To settle down with the love of your life, or to simply “settle”: that is the question. And it’s one that immediately provokes many others – like what does “settling” mean in practice, for example, and is it always a bad thing?
For many of us, the dreams of securing a Disney-prince type have long been filed away with other fantasies such as getting over six hours sleep and affordable housing in London. But is marrying for love really such a luxury?
According to a conversation sparked by one Twitter user, for many, it is. Toni Tone posted the following controversial quote after coming across it on Instagram: "Most men don't marry the woman they love(d) the most. They marry the woman that is around when they are ready to marry." She then asked her followers to give their thoughts: do most men marry for love, convenience, timing or a combination?
And the answers were fascinating. As with most Twitter debates, people couldn’t agree – her tweet garnered thousands of responses and opinions were split firmly down the middle. But Toni posted a number of thought-provoking responses from the men who agreed that were particularly eye-opening:
“I married the woman who helped my heart heal when the woman I loved left me for another guy, because I wasn’t ready,” said one anonymous user. “I married her because I know she’s someone I could live without fear of heartbreak or cheating.”
“A lady I was dating wanted to get married so bad,” came another reply. “In our first year of the relationship, she was asking my colleagues when am I buying the ring. A random dude came and three months later he proposed and she was gone.”
One man even married his current wife at age 20, after seeing his uncle’s failed marriage to a woman he didn’t love as a cautionary tale:
“I can honestly say I married the woman who I fell in love with,” he said. “Although I was young when I did it, I had an uncle who married a woman because he was 36 at the time, but bypassed the woman that he loved at the time. And I knew that couldn’t happen to me. We just celebrated our 10th anniversary.”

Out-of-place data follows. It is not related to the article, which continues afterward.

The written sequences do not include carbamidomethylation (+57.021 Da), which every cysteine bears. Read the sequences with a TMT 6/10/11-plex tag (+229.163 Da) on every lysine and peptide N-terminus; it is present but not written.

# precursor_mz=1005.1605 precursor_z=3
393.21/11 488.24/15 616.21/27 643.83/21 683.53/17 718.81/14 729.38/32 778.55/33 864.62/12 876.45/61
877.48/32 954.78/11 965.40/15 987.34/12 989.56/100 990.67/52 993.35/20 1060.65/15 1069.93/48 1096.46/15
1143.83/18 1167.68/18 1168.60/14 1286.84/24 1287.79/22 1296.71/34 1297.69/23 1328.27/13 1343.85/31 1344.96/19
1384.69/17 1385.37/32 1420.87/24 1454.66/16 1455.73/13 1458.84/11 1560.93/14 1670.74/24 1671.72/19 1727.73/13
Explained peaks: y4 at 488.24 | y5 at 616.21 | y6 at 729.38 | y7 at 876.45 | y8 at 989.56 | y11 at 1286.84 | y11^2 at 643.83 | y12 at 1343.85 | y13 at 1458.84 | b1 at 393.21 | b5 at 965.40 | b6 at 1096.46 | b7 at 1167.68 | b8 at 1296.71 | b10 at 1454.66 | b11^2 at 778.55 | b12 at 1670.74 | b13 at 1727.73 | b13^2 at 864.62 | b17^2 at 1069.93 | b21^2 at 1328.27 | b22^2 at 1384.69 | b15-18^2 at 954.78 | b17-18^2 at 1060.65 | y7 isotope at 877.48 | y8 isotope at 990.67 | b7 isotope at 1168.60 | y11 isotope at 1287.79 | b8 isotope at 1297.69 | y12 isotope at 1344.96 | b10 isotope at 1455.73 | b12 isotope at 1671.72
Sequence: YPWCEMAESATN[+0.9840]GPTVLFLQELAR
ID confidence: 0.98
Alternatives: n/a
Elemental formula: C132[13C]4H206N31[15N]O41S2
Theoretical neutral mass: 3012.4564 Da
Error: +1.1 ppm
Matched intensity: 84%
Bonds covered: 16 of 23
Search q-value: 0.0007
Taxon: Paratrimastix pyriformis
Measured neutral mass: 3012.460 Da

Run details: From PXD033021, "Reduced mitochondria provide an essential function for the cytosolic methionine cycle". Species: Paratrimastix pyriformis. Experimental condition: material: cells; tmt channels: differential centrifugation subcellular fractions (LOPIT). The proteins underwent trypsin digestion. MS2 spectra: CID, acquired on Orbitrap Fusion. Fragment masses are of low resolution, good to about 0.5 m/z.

Toni’s thread is full of highs and lows; lost loves and regrets as well as surprisingly fruitful relationships borne from 'settling'
The general thrust of many of the replies Toni posted was “boy meets girl, boy isn’t ready to be with girl, girl finds someone who is”. For years, society has told us men mature later than women – “boys will be boys” is an alibi still used for fully grown men. The assumption is that women are always wives in waiting, while men are wild stallions, to be captured and tamed against their will and better judgement. In the same way many women speak of feeling pressured to settle down, many men spoke of feeling pressured not to.
It’s a thread of missed connections and “what ifs”. But, as some users said, if the timing is wrong for both parties, then perhaps they weren’t the right person after all? While many saw the stories of those who married based on timing instead of love as tragedies, there were several positive examples of people who were better off for doing so:
“After the one I loved decided she had had enough of me, she walked and my wife came along,” said one respondent. “We met in February and by June, we were married.” He continued that now, his wife “is the woman I have loved the most”.
Many readers also pointed out this certainly isn’t a men-only issue. With the worry of economic stability, the ever-present proverbial shelf, pressure from grandchild-hungry parents and the dreaded ticking of the biological clock, women are as prone to marrying based on timing, too. Marriage is often seen as something that just “happens” to women (“We marry who is around when they are ready for marriage,” argued one female user) but responses to the thread showed women making decisions with the same reasoning.
“I have a lot of women in my life that have been married for years that got married just because they were in their mid twenties,” said one woman. “Everyone around them put pressure on them because they all said it was time, as opposed to waiting for who they love, and as a result they’re unhappy.”
“I'm single, never married at 44,” another woman said. “I guess I could've married someone I've dated by now but it never occurred to me to not be madly in love with my future husband.”
Toni’s thread is full of highs and lows; lost loves and regrets as well as surprisingly fruitful relationships borne from “settling”. There are those who are happily married to someone they admit isn’t the love of their lives and those who married The One and are now separated. “All in all, I think it's safe to say that marriage isn't always straightforward,” Toni said at the end of her thread. I think that’s something we can all agree on.